Another set of labour market statistics, another round of mixed news. On pay, it’s the all-too-familiar problem of sluggish wage pay growth, with average weekly earnings still £15 below their pre-financial crisis peak (in real terms). On jobs, it’s another familiar tale, but a much more positive one – alongside overall record employment rates, the latest figures show that female unemployment has fallen to its lowest level in decades (with female employment also at a record high).
The rate of employment among working-age women is now around 75 per cent in parts of the South of England. That said, there’s still significant regional differences in women’s employment, with the rate in Northern Ireland around 10 percentage points behind the South West.
Despite continued regional differences in women’s employment (and employment overall), there are encouraging signs that the regional gap may be narrowing, albeit slowly. Women’s employment growth is above the UK average in five of the eight regions where the employment rate is below average, with the strongest annual growth in women’s employment occurring in London and the North East.
There used to be a substantial difference both in the rates and trends in employment between working-age men and women. Over the past quarter of a century that difference has narrowed, though it remains the case that the proportion of men in employment remains higher than the proportion of women. The narrowing of the gap is all the more impressive when you consider that male employment is itself at its highest level since the early 1990s.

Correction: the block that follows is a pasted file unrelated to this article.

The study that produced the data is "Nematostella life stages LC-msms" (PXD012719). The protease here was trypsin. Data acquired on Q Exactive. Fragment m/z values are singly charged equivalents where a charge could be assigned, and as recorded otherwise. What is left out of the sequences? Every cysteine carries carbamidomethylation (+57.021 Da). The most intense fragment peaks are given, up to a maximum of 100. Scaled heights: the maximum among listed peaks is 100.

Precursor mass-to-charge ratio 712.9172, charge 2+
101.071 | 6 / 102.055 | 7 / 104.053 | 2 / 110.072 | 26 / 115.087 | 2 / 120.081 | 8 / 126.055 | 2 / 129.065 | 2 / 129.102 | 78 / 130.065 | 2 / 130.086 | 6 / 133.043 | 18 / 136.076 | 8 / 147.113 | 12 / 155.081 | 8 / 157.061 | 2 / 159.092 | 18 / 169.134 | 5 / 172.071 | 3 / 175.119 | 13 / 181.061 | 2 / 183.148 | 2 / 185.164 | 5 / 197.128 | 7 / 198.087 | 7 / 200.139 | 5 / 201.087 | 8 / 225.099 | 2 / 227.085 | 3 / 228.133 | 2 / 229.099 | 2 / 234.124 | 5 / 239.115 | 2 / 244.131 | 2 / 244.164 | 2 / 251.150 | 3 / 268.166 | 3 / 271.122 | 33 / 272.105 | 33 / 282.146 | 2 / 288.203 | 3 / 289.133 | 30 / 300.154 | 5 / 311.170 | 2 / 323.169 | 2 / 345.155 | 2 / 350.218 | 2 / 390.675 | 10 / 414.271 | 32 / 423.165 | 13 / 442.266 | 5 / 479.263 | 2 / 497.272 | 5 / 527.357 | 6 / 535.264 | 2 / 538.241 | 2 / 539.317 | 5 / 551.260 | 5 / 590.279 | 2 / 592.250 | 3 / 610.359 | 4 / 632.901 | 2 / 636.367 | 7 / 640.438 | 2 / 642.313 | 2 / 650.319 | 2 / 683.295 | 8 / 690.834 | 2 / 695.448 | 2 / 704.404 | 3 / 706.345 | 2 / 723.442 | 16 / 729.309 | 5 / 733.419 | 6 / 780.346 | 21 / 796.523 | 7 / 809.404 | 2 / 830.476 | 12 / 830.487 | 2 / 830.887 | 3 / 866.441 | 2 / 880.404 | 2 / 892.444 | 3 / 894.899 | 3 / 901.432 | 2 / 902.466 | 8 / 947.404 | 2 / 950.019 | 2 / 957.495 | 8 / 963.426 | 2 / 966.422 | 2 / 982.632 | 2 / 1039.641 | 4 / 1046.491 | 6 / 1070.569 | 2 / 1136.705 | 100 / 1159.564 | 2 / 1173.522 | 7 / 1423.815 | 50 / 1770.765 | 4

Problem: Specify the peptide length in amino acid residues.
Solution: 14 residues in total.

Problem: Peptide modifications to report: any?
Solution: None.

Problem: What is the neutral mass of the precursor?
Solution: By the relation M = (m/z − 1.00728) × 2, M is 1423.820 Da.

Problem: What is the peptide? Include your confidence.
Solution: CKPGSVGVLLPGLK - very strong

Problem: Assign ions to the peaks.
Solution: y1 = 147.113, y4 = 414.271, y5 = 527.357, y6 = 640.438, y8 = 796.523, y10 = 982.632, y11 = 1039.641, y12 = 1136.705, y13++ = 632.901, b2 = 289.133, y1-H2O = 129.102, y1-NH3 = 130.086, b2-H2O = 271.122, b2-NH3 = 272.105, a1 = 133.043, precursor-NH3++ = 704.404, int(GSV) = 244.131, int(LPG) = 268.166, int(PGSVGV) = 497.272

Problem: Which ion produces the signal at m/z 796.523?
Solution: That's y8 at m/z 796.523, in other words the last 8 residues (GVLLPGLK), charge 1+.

It is also striking how the age composition of the female workforce has been changing, even just this decade. Labour force participation falls faster among women over their working lives than it does among men. Yet increasing employment rates, and the equalisation of the state pension age for men and women, have contributed to the fact that the majority of the increase in female employment since 2012 has come from women aged over 50.
A last good news story has been around single parents, who 20 years ago had very low rates of participation in the labour market. Over the past 22 years employment rates among single parents (both women and men) have shot up from below 45 per cent to 68 per cent today, only just below the rate of employment for women without dependent children (69 per cent).
Of course, there is plenty in the labour market to be concerned about. Average pay is still stagnating. While the growth of insecure work has abated, the number of people on zero-hours contracts for example remains close to an historic high. Regional disparities in employment rates and growth remain significant.
But it is worth taking a step back to celebrate what is getting better. We’ve recently passed several landmarks both in overall employment and unemployment, and in the labour force participation of women and of groups like single parents – whose employment rates have generally been far below the national average. We’re not yet at full employment, but recent history shows that we should legitimately aspire to the leading employment rates seen in places like Sweden. The focus should remain on giving everybody the ability to participate in as much good-quality work as they want and need.